A Two-Point Season And That Is Just Fine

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CRANEIn today’s world of websites, Twitter and Snapchat, news is instantaneous. Followers of easternoregonsports.com know a score within seconds of the final buzzer and that is a great thing. This story is different as it has taken a close to one year to write. Easteroregonsports.com was present in the Baker High School gym on June 24 as the Crane girls’ basketball team took a 75-54 win over Country Christian in the “unofficial” 1A championship.

Late in the fourth quarter, Kelsey Siegner went down to the floor on a fast break. We still remember her being assisted to the bench, the members of her team helping her to her feet for the team photos after the win. Ingrained in memory is Siegner being unable to join the other members of the all-tournament team at center court and those players gathering around Siegner on the bench for a photo and congratulations.

This story is not about loss or sadness of a dream unrealized. This is a story of a student athlete facing a change in her life. Growing up is tough and fulfilling a dream after years of work is even tougher. Watching that dream change due to circumstances beyond one’s control, but continuing in a different role as a member of a state championship team says something about the family, the team and the community surrounding a player. Most of all, the actions say something about the player herself.

We hope our readers trust us. The story may have taken a year to write, but the time has arrived-sometimes a pause in the action to some is just a beginning for one.

CRANECrane senior Kelsie Siegner stood on the free throw line at Baker High School during the championship game of the OSAA 1A state basketball playoffs on March 5. With only 11 seconds left in the game and the Mustangs leading 54-47, Crane was going to take a state title this year with or without Siegner’s success at the line. She had just entered the game three seconds earlier, replacing Taylor Joyce.

Great writers are able to convey the tears shed, the roar of the crowd and the emotions felt as both free throws went cleanly through the net. Unfortunately for you all, I am not that writer. You had to be in the gym with me, Siegner’s teammates and with the town of Crane (the whole town was there, trust me) to truly understand just how important those simple two points were to the Crane senior playing her final game.

Siegner ended her last season with only those two points to place in the record books. She played a total of 14 seconds during the entire 30-1 season for the Mustangs. But those 14 seconds and two points are a testament to, not a basketball player, but a true student athlete and person that will be remembered for many years.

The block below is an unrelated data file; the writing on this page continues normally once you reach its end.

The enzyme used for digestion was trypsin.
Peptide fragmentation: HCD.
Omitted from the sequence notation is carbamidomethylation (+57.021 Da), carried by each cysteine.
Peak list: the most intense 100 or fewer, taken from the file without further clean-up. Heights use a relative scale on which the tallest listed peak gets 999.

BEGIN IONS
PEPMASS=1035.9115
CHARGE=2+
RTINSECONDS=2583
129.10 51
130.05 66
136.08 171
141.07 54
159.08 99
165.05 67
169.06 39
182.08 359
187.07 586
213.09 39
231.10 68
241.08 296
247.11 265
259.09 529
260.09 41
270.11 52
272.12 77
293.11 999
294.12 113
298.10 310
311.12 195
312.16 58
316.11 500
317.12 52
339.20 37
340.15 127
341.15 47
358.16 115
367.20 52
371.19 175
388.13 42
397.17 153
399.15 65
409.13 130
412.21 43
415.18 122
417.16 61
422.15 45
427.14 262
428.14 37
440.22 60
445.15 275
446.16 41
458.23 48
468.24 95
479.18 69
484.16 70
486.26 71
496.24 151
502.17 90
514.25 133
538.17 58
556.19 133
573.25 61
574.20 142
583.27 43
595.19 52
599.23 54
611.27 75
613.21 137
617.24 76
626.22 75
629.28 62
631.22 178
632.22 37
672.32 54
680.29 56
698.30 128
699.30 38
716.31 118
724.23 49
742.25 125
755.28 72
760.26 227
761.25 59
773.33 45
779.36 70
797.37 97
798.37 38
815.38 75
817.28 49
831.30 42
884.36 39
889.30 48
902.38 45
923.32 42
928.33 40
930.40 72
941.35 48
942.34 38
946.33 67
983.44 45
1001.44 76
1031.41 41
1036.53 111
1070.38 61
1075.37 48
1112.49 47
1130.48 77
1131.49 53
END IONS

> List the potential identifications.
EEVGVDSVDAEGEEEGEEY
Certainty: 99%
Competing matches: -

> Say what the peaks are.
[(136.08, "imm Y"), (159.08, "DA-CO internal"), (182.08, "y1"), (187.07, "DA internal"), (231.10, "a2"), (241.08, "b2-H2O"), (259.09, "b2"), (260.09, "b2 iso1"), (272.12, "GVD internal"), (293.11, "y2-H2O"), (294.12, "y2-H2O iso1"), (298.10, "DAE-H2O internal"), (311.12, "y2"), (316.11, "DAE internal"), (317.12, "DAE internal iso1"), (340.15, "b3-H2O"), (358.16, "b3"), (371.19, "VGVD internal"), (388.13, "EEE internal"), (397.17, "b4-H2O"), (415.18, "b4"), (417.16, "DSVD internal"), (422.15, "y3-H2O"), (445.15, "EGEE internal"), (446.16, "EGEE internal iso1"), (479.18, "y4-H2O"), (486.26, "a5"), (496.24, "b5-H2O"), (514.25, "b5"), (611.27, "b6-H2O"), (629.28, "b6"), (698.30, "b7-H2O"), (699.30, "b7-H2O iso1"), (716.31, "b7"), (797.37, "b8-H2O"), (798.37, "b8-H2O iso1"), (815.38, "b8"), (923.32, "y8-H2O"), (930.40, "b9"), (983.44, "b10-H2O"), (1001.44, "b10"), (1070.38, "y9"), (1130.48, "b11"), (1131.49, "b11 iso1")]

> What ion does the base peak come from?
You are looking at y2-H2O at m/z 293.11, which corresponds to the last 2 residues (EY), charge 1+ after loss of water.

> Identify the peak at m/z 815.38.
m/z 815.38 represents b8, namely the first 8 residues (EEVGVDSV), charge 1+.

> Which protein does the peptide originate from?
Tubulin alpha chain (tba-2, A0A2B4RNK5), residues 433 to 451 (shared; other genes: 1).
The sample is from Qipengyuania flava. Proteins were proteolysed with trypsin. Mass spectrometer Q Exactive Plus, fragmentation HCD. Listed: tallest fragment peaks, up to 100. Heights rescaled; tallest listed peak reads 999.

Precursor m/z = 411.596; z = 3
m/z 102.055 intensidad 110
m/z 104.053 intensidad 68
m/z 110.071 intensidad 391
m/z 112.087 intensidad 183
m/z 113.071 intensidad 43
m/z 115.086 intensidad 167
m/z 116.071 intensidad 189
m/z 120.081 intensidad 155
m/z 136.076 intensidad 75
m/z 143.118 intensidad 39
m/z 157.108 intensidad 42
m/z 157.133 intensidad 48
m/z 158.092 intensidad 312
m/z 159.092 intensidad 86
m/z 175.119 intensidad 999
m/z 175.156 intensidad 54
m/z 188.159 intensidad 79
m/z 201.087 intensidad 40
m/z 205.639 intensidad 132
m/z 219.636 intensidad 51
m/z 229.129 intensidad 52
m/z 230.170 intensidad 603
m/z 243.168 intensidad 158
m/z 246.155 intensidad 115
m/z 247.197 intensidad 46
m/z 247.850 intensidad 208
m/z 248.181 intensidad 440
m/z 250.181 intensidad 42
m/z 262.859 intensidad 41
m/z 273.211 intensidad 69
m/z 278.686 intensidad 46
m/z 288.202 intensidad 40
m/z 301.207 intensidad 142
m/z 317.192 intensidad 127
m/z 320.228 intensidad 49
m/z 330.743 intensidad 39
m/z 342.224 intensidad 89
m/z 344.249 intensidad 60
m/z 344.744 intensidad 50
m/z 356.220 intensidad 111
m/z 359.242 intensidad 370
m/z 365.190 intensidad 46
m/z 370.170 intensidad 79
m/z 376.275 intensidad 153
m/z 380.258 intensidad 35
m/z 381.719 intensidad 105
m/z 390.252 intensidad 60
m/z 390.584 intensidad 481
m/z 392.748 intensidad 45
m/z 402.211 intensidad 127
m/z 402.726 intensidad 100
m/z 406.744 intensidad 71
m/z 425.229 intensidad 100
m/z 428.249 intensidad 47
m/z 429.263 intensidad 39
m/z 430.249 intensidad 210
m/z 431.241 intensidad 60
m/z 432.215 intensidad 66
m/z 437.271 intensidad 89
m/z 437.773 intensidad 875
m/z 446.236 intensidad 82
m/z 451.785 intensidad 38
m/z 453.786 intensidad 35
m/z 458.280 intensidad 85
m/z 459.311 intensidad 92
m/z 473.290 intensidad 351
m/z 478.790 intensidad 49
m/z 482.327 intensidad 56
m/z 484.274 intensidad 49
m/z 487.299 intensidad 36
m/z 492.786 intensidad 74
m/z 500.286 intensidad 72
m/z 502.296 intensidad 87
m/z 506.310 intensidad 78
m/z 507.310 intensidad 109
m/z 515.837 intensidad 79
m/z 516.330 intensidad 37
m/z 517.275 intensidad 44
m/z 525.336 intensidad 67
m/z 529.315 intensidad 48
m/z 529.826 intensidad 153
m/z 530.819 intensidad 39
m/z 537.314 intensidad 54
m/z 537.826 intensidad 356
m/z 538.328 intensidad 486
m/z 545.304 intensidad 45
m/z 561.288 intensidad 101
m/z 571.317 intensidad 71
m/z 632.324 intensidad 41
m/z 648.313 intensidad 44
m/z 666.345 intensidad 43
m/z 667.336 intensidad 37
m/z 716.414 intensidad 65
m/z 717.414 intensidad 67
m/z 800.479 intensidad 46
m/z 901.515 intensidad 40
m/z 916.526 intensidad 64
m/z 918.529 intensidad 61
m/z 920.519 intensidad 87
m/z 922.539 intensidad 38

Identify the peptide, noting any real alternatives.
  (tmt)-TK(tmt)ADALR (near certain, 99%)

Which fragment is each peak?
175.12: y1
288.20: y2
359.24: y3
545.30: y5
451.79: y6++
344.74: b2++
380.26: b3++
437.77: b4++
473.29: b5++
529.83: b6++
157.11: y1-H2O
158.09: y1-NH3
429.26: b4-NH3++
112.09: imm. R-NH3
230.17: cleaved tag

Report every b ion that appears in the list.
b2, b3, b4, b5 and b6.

Siegner played many more minutes and scored a tremendous number of points during the shortened 2020-21 season. On June 24, 2021, she was leading the Mustangs to an “official, but unofficial” title after Crane went a perfect 12-0 for the season. Siegner remembers the day and the fall to the floor in pain.  

“When it happened, it really hurt,” Siegner recalls. “I was hoping it was not that serious, but really did not know what to expect.”

It was serious. The injury included a torn anterior cruciate ligament (ACL), a torn medial collateral ligament (MCL) and a partial tear to the lateral meniscus.

A horrible injury, but even more horrible was the timing of Siegner’s incident. She was scheduled to report the following week to play for the Idaho Flash, a club team compiled of elite players from both Idaho and Oregon. Tournament play for the Flash was scheduled the week following Siegner’s injury.

“That was the most disappointing,” said Mitch, Siegner’s father. “All the hard work Kelsie had put in was not going to be pay off.”

“We had over two years work on sending out videos and talking with college recruiters and scheduling collegiate visits and that all came to an end,” added Jaimie, Siegner’s mother.

In the place of impressing college coaches came endless visits to doctors, physical therapists and other medical personnel.

In a bit of irony, Siegner met with the Boise State University physician, the same doctor treating Burns graduate Allie Hueckman for her knee injury.

“They told us upfront I could not go back for eight to ten months,” said Siegner. “The doctor did not sugarcoat what happened.”

With the Idaho Flash season a wash along with the upcoming Oregon Elite season not in the cards, Siegner made a decision on her own future.

“Sitting in my room and thinking about everything would have just made all this worse,” she said. “I knew I could still help the Crane team and that in itself was healing in a way.”

The loss hit the whole family, a basketball dynasty in the area.